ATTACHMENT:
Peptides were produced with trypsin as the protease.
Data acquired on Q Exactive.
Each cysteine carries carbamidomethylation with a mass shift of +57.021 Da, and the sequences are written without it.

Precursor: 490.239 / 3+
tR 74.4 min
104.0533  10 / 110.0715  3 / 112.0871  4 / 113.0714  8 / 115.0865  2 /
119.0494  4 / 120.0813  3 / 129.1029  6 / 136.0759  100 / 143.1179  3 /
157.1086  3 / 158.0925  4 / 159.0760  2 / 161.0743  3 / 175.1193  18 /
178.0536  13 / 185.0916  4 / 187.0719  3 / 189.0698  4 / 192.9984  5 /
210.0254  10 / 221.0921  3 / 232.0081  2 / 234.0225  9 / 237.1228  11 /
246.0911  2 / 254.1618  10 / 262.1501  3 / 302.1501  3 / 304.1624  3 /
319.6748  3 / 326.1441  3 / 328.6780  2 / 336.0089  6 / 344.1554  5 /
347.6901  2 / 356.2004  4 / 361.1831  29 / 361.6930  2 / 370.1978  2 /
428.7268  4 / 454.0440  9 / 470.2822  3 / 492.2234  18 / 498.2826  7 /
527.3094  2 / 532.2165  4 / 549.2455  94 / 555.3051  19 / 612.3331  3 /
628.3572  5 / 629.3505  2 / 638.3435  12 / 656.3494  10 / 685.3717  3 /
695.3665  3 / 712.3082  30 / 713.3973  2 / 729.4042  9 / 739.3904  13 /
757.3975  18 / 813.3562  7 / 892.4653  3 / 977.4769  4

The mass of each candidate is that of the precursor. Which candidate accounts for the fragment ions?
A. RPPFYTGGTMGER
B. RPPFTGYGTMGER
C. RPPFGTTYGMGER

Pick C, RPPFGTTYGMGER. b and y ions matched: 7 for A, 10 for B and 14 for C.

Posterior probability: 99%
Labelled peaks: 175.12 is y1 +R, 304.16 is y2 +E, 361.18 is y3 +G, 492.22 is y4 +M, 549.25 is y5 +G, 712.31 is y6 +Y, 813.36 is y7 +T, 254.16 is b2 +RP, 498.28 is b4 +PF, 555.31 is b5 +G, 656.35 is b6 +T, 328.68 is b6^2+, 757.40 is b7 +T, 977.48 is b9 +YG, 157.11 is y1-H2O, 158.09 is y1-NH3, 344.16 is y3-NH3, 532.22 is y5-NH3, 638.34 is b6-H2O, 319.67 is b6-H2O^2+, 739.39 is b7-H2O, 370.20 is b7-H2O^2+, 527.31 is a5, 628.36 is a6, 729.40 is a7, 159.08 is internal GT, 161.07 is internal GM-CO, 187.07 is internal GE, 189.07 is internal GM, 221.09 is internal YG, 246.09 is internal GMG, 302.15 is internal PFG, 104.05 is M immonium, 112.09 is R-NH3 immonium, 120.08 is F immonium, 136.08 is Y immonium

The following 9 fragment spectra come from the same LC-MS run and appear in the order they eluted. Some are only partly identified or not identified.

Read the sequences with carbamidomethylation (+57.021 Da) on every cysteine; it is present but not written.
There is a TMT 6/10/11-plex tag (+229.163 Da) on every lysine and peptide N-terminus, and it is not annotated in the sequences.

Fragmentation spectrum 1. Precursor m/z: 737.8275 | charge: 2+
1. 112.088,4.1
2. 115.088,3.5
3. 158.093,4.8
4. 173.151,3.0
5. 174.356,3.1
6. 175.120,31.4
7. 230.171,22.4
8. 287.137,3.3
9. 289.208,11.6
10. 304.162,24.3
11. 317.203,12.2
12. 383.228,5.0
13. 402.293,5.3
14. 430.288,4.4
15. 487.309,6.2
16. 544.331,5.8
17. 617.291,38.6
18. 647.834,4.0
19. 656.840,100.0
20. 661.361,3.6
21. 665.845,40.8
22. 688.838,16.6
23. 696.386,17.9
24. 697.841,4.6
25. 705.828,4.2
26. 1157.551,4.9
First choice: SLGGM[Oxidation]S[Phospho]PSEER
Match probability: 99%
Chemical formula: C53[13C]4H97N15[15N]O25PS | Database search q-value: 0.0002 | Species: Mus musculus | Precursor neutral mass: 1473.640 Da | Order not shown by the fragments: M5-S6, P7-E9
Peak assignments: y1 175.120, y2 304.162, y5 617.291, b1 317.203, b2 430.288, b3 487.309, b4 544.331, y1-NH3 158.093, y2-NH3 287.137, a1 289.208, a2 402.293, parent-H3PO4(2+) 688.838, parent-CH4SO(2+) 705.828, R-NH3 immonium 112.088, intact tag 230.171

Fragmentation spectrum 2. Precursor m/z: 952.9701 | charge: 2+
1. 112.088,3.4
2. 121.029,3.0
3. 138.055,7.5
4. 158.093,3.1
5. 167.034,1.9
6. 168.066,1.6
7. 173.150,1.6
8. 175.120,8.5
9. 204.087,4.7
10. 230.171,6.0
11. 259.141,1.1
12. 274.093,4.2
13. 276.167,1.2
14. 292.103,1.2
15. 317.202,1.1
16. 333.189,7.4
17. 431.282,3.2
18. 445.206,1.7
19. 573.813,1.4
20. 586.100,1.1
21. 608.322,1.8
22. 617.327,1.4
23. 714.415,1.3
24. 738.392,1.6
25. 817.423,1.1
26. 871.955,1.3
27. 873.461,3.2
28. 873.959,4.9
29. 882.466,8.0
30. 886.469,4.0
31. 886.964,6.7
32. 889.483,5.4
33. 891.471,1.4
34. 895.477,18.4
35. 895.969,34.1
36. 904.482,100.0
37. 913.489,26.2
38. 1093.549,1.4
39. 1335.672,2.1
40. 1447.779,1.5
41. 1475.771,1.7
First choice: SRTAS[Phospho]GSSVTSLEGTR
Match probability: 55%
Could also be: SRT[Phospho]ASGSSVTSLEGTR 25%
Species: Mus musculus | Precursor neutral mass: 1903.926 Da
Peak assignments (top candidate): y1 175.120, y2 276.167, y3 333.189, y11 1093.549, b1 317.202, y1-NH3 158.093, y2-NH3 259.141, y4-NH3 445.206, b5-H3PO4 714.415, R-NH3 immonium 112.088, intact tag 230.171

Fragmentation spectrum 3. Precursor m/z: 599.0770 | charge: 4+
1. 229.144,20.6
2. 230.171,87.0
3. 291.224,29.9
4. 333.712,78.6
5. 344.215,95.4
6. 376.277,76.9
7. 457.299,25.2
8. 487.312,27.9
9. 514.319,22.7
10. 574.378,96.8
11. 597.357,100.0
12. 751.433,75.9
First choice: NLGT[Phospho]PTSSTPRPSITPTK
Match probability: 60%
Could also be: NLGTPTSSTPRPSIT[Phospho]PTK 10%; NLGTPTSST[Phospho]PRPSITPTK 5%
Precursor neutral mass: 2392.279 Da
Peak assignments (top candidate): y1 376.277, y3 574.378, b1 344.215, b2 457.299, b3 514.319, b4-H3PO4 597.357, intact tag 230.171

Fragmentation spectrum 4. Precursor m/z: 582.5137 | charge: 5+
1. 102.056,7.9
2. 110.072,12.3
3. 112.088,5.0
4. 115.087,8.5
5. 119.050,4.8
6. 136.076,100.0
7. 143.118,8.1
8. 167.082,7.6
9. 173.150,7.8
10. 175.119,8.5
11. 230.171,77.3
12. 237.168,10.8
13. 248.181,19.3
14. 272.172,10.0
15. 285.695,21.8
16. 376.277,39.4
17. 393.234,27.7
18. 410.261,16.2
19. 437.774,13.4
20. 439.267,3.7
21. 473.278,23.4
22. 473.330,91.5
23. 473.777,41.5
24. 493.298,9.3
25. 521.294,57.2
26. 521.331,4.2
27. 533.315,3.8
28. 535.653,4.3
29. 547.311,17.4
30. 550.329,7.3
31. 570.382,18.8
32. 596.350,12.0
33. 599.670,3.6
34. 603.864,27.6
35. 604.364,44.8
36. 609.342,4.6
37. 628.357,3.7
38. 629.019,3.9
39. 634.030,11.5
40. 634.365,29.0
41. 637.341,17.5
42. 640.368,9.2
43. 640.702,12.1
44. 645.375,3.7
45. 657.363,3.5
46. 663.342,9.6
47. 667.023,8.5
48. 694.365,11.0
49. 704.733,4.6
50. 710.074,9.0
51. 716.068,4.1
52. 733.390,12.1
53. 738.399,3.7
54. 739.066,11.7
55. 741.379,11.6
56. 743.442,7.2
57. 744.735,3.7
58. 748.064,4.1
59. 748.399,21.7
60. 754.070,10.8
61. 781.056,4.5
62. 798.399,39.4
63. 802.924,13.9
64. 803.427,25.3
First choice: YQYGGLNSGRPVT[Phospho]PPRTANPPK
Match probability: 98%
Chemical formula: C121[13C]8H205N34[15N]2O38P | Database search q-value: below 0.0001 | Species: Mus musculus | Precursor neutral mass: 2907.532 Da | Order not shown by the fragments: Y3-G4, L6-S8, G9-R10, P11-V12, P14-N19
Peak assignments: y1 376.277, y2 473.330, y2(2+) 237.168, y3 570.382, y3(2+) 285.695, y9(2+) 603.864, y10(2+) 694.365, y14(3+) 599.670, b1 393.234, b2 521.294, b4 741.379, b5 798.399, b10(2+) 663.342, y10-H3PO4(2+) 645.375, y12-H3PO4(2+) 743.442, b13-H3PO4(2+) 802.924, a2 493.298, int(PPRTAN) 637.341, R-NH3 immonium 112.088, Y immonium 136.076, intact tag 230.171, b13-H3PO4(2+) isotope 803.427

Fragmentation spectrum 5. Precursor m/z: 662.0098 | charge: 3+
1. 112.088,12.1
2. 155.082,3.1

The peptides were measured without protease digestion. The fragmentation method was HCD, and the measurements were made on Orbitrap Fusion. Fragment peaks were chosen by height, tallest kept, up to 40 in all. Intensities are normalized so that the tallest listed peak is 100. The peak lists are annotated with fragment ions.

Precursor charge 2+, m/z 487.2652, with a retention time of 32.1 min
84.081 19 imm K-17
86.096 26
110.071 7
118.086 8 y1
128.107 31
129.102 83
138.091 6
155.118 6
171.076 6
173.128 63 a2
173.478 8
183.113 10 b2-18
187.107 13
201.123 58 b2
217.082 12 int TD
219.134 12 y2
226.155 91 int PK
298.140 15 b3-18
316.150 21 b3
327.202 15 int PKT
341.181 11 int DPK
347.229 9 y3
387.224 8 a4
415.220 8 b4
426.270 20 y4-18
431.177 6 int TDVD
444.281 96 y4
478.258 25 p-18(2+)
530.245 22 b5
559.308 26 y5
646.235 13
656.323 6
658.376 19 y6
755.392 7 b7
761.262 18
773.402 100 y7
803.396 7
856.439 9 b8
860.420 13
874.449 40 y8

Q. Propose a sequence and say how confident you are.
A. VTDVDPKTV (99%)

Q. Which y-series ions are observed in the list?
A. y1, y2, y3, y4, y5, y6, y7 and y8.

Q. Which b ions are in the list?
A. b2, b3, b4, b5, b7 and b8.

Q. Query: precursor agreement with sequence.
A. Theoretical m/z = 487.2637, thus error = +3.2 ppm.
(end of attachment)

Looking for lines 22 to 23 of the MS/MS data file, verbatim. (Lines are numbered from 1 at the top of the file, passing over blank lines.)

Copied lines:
C. RPPFGTTYGMGER

Pick C, RPPFGTTYGMGER. b and y ions matched: 7 for A, 10 for B and 14 for C.